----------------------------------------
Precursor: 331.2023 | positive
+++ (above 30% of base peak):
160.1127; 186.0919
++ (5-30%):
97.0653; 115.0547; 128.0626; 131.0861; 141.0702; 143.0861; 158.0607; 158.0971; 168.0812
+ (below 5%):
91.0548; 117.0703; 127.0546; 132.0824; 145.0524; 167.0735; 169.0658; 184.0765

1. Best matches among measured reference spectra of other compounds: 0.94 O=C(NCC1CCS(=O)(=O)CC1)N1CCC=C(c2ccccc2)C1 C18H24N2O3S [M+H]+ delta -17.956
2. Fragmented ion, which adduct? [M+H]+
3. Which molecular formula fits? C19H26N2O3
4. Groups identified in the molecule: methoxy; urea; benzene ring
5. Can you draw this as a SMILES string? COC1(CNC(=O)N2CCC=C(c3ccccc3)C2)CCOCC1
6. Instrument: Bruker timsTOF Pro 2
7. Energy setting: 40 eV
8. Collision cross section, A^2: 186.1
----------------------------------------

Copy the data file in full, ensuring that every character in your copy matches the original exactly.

Precursor: 331.2023 | positive
+++ (above 30% of base peak):
160.1127; 186.0919
++ (5-30%):
97.0653; 115.0547; 128.0626; 131.0861; 141.0702; 143.0861; 158.0607; 158.0971; 168.0812
+ (below 5%):
91.0548; 117.0703; 127.0546; 132.0824; 145.0524; 167.0735; 169.0658; 184.0765

1. Best matches among measured reference spectra of other compounds: 0.94 O=C(NCC1CCS(=O)(=O)CC1)N1CCC=C(c2ccccc2)C1 C18H24N2O3S [M+H]+ delta -17.956
2. Fragmented ion, which adduct? [M+H]+
3. Which molecular formula fits? C19H26N2O3
4. Groups identified in the molecule: methoxy; urea; benzene ring
5. Can you draw this as a SMILES string? COC1(CNC(=O)N2CCC=C(c3ccccc3)C2)CCOCC1
6. Instrument: Bruker timsTOF Pro 2
7. Energy setting: 40 eV
8. Collision cross section, A^2: 186.1